JB Hansen (Getty Images)
Denmark's JB Hansen was battling Henrik Stenson for one of the most remarkable victories ever seen in the Aberdeen Asset Management Scottish Open.
Hansen began the final round just two shots off the lead held by Stenson, but his chances of a maiden European Tour title looked to have disappeared with a quadruple-bogey nine on the par five second at Castle Stuart Golf Links.
However, the 22 year old bounced back with five birdies in succession, picked up another shot on the ninth to be out in 34 and when he birdied the tenth as well was suddenly in the outright lead.
At 17 under, the Challenge Tour graduate led by one from Stenson, who had carded two birdies and two bogeys in his first eight holes, with Phil Mickelson another shot back.
Mickelson had made an excellent recovery of his own after topping his second shot to the first and then three-putting for a double-bogey, the World Number Eight then carding four birdies and one bogey in his next five holes.
Hansen's nine had come after he hit two shots into bushes and was forced to take a penalty drop each time, eventually finding the green with his seventh shot.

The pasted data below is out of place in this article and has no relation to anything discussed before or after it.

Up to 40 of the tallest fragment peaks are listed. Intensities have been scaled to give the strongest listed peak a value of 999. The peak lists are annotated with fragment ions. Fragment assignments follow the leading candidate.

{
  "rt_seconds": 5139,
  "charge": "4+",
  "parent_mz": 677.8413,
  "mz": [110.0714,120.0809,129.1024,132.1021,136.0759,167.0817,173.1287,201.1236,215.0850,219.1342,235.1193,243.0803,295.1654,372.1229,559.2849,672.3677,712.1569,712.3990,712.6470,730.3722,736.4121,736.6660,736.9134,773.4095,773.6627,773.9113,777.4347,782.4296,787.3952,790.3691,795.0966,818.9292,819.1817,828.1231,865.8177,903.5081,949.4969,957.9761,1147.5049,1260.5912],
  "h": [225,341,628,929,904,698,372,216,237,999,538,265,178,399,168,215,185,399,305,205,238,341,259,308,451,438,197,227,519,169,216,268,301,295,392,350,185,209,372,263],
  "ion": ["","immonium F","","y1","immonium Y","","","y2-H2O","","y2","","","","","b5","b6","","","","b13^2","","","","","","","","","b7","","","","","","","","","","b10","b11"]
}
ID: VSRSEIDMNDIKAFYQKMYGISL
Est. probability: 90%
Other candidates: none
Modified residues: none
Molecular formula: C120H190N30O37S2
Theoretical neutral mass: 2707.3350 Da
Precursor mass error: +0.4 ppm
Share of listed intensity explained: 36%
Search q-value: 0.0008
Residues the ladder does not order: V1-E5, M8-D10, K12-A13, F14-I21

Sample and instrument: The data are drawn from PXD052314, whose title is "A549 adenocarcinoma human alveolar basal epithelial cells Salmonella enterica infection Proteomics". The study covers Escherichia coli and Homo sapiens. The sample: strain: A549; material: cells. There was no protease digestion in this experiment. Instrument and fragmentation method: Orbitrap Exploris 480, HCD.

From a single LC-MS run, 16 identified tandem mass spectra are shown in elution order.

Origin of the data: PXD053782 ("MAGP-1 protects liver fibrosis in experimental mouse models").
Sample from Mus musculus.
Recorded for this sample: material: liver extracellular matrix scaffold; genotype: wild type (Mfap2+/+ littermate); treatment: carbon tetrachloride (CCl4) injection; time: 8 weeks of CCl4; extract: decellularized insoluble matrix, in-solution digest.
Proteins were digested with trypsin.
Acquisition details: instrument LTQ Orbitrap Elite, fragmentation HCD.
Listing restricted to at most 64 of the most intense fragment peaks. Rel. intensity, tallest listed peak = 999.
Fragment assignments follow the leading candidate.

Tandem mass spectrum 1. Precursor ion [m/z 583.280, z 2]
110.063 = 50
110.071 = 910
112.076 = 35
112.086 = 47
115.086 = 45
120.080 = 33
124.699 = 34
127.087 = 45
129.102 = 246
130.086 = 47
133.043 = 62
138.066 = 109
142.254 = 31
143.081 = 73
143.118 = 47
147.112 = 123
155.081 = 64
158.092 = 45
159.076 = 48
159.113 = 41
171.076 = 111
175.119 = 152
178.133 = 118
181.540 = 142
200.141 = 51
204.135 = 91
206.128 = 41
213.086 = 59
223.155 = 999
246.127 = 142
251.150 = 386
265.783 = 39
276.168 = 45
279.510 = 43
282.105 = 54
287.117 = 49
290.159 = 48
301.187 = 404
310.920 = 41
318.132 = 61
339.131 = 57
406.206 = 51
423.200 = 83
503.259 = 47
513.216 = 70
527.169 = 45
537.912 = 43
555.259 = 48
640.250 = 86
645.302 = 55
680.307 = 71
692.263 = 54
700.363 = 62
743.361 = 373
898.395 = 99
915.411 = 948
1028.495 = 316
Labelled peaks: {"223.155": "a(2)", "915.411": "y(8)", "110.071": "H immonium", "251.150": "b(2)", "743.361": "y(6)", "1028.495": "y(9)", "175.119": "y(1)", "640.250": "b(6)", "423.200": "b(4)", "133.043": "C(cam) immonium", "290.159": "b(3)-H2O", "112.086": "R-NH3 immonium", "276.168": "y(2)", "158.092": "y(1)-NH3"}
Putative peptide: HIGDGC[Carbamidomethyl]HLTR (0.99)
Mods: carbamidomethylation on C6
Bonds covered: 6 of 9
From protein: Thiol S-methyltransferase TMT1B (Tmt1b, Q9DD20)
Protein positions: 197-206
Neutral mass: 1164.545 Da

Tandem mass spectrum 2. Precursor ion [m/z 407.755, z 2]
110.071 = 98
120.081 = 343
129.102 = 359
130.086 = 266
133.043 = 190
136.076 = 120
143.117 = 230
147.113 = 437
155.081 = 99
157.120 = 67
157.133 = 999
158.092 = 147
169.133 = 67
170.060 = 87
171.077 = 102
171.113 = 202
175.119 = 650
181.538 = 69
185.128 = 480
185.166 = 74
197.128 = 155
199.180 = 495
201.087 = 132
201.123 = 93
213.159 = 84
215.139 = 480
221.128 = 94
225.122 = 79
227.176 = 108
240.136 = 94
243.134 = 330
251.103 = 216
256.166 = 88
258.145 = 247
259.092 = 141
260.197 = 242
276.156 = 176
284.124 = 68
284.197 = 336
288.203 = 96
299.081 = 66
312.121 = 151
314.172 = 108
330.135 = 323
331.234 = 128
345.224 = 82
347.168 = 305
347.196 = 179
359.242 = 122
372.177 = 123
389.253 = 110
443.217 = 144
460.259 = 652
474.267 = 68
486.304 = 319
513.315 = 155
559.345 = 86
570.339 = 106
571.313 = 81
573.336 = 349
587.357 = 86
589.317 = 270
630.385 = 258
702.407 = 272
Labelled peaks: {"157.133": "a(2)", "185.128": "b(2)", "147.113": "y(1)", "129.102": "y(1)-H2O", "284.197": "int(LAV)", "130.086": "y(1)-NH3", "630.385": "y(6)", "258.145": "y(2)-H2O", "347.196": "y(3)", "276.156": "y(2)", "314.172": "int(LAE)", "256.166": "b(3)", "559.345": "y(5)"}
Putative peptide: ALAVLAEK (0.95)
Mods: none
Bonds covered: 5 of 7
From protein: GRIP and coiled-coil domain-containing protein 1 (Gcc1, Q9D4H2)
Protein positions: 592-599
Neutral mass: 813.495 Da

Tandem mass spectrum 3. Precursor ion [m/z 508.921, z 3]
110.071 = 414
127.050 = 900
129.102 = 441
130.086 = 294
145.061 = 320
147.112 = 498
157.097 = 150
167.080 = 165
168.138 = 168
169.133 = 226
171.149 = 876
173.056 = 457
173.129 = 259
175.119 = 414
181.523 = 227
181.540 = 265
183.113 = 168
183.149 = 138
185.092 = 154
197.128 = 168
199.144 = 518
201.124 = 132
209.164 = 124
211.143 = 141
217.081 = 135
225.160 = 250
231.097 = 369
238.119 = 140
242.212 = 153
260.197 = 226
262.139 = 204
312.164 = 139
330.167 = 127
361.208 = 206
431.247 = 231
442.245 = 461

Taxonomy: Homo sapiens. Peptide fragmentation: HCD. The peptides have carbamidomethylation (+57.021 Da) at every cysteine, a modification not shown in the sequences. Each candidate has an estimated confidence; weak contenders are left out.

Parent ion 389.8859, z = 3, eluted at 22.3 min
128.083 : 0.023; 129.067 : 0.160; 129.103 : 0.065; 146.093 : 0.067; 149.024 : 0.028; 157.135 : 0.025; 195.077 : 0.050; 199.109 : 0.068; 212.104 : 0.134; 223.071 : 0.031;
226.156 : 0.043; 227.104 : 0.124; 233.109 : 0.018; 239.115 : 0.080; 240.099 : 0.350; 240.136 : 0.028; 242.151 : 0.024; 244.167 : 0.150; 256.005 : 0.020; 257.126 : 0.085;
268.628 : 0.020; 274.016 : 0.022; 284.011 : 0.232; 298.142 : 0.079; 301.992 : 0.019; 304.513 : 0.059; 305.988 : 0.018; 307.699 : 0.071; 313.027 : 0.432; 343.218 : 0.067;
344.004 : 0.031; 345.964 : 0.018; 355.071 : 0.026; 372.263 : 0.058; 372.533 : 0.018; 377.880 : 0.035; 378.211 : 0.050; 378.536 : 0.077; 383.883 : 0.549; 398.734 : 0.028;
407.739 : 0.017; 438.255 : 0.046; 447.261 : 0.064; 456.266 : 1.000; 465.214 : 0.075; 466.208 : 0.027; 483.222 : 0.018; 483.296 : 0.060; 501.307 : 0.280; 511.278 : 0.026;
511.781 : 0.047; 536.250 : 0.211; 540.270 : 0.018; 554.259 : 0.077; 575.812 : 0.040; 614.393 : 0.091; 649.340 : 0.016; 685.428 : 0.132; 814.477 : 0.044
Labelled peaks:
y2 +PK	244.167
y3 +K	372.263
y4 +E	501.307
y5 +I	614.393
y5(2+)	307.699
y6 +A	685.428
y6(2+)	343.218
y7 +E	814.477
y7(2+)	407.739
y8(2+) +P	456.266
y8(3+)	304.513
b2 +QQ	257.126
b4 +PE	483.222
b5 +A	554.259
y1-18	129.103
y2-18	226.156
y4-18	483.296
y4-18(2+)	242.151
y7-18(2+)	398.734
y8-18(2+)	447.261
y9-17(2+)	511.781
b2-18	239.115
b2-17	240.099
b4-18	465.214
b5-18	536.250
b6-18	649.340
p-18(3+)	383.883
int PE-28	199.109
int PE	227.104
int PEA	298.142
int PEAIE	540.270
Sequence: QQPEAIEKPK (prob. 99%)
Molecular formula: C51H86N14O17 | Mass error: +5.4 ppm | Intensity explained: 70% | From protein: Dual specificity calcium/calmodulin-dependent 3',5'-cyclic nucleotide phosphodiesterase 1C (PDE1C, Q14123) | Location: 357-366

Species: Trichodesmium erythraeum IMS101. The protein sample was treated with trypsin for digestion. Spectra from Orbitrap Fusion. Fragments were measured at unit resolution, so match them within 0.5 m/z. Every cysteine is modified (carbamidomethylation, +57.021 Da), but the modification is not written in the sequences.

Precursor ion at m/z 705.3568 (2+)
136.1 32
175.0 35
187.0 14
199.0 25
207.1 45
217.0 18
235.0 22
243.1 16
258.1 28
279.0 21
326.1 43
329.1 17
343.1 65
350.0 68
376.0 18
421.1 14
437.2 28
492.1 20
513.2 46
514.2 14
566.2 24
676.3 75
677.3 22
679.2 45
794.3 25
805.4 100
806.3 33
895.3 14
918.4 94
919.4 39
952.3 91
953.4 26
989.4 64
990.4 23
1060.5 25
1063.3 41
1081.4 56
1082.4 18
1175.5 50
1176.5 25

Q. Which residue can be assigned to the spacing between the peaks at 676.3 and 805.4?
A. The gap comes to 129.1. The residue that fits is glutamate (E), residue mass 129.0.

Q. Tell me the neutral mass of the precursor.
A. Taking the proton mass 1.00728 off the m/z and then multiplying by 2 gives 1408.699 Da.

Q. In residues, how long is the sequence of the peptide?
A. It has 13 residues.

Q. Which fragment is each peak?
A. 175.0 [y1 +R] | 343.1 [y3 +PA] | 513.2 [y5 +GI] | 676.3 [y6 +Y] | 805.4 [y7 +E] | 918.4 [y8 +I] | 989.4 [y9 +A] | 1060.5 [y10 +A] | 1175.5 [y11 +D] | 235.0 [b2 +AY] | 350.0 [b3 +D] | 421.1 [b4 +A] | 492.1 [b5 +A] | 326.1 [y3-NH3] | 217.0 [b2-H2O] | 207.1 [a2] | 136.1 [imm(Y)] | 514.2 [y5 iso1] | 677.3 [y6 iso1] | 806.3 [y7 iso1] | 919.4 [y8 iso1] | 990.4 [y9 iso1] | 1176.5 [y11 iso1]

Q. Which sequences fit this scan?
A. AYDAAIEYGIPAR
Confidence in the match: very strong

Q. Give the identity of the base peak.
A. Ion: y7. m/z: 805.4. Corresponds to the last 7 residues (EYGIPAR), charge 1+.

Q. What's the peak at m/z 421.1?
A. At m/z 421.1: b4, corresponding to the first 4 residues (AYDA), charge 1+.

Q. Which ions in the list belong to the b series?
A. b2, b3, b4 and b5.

At that point he was seven off the lead, but immediately began to show the kind of form that brought him individual honours in the Eisenhower Trophy - the world amateur team championships - in 2010.
Stenson, back to 32nd in the Official World Golf Ranking after some disappointing form left him 230th at the start of 2012, birdied the tenth and 11th from close range to get back into the lead on 18 under.
Hansen had finally had more than one par in a row to remain 17 under with five to play, while Scotland's Martin Laird had set the clubhouse target on 14 under after a 68.
Hansen holed from 25 feet for yet another birdie, his eighth of the day, on the 14th to get back into a share of the lead, but promptly bogeyed the next.
And with Stenson also dropping a shot on the 14th, Mickelson's third birdie in four holes on the 14th had given the American the lead for the first time with four holes to play.